Fifty years on, 'Silent Spring' still matters
SHE ONLY DISCOVERED the malignant growth in her breast when she was halfway through writing Silent Spring. The thought must have raged in her mind that her cancer was in some way caused by the environmental poisoning her book was designed to reveal. It must have made her all the more determined as she set out a wearing litany of how nature was dying at the hands of arrogant “control men”, spreading new insecticides and herbicides without due regard for the complex web of life we live within.
She was the first to make popular an understanding of ecology and how our living systems are interconnected. She was one of the first to challenge the authority of the military, industrial and scientific communities of the United States after the second World War. Having split and exploded the atom, they must have felt there were no bounds to their creative power.
Such energy riches were available to them that they thought nothing of drenching vast areas of land with an oil spray laced with chemical bomblets that killed more than just the bugs they were after.
She was already a skilled and recognised nature writer from her time as a marine biologist with the US Bureau of Fisheries. Her last and most famous work was made up of unadorned prose citing one example after another of the way the department of agriculture and the chemical companies were getting it wrong. It was not balanced but nor was it biased. It simply set out the facts as she saw them. When the book was published, 50 years ago next month, she was prepared for the fight she knew would ensue.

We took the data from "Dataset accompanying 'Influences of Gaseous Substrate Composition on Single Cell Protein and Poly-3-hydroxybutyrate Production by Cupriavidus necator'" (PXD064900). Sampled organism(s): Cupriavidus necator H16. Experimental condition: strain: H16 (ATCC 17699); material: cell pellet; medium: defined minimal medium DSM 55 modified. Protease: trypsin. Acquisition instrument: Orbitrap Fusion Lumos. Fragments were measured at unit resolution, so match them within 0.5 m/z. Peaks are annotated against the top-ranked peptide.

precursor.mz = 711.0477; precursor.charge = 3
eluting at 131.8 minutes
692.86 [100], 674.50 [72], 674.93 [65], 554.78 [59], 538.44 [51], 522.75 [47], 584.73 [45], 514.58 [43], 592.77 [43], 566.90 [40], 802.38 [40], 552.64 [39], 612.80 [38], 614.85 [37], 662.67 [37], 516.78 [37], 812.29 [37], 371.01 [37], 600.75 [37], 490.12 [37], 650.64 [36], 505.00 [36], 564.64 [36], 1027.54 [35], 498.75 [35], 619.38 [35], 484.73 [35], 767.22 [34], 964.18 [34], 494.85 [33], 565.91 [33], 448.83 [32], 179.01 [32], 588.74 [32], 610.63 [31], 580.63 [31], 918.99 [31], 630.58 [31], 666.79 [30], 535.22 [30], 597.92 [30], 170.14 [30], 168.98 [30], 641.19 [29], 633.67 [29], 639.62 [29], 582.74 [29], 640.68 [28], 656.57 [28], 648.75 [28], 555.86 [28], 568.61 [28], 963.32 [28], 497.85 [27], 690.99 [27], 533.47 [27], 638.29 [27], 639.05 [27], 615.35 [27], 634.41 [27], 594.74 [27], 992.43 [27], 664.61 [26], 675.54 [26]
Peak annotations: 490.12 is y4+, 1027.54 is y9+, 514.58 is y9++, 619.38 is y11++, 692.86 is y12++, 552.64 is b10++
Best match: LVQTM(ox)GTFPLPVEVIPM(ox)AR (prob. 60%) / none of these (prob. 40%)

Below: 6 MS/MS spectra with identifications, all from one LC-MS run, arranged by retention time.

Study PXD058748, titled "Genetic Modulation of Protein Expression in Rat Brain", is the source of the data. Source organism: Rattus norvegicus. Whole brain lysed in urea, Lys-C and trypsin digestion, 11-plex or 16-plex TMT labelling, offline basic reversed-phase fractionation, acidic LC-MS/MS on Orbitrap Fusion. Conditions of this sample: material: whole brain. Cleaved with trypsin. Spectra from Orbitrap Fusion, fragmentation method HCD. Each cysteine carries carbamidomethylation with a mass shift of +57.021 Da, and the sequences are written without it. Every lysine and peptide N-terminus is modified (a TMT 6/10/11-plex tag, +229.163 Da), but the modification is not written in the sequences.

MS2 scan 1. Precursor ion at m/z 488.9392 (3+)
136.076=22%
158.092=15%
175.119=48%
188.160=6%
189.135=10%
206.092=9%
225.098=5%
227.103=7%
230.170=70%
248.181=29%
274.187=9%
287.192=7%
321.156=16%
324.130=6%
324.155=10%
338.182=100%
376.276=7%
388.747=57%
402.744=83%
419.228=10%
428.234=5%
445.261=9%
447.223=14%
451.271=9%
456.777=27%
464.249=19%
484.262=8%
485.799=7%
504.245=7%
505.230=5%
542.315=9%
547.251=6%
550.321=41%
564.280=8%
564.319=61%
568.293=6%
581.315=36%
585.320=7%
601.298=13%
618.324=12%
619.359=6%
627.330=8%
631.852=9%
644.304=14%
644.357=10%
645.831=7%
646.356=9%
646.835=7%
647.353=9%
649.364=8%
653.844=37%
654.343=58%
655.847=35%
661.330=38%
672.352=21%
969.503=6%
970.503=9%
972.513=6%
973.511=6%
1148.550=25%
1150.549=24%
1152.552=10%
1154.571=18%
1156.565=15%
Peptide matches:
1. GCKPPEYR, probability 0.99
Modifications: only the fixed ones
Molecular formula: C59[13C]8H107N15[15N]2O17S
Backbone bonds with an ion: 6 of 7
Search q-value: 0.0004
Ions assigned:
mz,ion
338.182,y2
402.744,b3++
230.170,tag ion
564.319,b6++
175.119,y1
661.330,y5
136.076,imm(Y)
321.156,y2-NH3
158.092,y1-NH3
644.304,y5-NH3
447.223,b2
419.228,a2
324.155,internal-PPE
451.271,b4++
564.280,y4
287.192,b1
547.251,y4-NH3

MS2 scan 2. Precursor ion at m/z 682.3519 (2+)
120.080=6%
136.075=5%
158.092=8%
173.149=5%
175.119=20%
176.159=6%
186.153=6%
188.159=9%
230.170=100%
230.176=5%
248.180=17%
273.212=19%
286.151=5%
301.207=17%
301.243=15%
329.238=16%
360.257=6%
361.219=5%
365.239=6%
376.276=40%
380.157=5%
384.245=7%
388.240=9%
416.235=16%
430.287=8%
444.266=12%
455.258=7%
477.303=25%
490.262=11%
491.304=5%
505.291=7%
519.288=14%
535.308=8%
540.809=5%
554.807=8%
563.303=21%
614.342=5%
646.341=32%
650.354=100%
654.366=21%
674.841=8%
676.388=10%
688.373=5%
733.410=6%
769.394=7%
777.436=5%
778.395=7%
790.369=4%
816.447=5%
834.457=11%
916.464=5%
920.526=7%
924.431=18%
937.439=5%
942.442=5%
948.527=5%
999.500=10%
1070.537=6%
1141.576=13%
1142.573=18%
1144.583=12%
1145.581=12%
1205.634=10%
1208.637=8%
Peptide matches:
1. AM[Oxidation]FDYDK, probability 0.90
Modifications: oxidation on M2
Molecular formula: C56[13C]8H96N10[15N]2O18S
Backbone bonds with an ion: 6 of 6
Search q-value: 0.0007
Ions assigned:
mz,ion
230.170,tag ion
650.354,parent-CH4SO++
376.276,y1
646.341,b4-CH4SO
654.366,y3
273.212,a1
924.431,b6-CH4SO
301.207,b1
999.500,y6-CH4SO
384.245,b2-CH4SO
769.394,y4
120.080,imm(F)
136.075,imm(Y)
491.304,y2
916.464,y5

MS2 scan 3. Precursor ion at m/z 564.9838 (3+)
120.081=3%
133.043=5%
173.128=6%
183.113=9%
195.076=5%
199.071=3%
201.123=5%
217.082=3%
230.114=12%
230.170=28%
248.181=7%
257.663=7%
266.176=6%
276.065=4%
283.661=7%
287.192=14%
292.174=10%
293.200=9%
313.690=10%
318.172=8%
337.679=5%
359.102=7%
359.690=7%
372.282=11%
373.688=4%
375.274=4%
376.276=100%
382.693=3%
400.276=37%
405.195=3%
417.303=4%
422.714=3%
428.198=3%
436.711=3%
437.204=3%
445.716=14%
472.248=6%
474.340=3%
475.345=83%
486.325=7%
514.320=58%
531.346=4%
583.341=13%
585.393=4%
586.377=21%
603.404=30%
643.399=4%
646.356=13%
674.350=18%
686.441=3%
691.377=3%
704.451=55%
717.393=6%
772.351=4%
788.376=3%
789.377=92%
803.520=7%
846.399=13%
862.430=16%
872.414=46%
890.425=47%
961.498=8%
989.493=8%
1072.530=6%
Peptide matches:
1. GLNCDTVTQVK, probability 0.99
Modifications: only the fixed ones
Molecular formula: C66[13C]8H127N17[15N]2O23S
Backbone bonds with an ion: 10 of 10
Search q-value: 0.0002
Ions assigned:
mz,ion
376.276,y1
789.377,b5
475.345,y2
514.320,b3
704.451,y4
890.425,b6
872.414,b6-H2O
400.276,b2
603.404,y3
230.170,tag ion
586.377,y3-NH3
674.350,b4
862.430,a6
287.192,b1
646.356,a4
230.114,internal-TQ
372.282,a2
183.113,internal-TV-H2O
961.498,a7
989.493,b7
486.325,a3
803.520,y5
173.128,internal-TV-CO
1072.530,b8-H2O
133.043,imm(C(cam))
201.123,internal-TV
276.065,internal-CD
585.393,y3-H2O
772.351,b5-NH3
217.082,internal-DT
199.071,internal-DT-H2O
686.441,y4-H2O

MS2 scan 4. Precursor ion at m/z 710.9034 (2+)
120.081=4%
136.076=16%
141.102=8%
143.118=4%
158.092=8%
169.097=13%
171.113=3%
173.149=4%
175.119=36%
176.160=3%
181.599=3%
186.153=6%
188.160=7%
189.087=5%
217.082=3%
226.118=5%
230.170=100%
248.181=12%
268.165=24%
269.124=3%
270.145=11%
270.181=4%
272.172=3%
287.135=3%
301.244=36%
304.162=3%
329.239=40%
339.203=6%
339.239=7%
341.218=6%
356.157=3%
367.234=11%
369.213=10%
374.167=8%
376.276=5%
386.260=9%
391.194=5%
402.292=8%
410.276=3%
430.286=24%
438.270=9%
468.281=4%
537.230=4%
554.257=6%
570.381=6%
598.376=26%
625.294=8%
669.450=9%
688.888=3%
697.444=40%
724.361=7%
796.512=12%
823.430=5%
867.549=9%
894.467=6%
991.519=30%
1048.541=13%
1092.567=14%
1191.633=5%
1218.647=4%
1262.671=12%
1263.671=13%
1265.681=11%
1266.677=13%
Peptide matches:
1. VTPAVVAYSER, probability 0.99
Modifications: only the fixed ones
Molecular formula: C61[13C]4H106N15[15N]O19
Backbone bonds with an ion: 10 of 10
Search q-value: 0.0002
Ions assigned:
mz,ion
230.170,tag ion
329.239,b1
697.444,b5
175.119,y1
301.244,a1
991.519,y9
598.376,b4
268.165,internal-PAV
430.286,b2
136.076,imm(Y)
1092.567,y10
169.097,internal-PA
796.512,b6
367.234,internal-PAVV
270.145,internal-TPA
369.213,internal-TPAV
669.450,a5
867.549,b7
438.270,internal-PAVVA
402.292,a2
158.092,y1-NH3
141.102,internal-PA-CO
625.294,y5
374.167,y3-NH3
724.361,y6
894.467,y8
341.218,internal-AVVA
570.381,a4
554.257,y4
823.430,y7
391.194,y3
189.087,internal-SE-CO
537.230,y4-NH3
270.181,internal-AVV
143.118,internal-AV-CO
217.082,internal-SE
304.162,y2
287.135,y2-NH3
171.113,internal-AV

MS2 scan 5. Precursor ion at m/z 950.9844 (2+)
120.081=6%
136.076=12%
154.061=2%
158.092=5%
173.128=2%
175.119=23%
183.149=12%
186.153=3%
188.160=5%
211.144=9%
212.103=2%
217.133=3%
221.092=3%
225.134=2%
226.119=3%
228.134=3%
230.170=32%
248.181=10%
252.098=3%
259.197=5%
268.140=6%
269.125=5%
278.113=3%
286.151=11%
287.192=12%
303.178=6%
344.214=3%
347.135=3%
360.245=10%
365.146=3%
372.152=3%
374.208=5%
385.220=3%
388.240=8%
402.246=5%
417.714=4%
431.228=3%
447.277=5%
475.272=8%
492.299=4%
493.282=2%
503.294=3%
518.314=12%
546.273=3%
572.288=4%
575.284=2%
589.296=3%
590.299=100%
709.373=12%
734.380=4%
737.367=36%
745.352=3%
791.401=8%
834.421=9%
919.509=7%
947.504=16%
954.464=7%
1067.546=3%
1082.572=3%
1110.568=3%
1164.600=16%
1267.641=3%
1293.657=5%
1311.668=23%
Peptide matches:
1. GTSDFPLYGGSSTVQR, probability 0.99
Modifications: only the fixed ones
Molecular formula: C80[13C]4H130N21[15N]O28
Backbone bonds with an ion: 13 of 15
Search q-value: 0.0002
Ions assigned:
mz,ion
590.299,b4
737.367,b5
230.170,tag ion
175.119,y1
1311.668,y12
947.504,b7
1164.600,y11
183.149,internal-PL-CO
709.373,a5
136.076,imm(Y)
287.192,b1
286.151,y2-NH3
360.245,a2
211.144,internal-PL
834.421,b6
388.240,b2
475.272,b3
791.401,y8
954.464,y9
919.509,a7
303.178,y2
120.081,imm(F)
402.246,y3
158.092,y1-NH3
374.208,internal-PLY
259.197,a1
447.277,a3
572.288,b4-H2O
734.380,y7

She was a “nature priestess”, a “bird lover”, a “communist”. A former secretary of agriculture wondered publicly “why a spinster with no children was so interested in genetics”. Her dignified response in the few meetings or interviews she was able to conduct, as her health worsened, strengthened her case. An advisory report commissioned by President John F Kennedy backed up her scientific arguments, and her book became an unlikely bestseller.
She died in April 1964, but she remains a controversial figure. Her great legacy was the formation of the United States Environmental Protection Agency, in 1970, and the subsequent withdrawal of the insecticide dichlorodiphenyltrichloroethane, or DDT, from use in agriculture. Her enemies claim she was responsible for the death of millions of people from malaria, who they argue might otherwise have survived had DDT been used to wipe out the mosquito populations that carried the disease. That narrative omits the fact that DDT can still be used for the control of malaria but is no longer effective in that role, the mosquito having developed an immunity because of the earlier misuse of the chemical, just as Carson had predicted.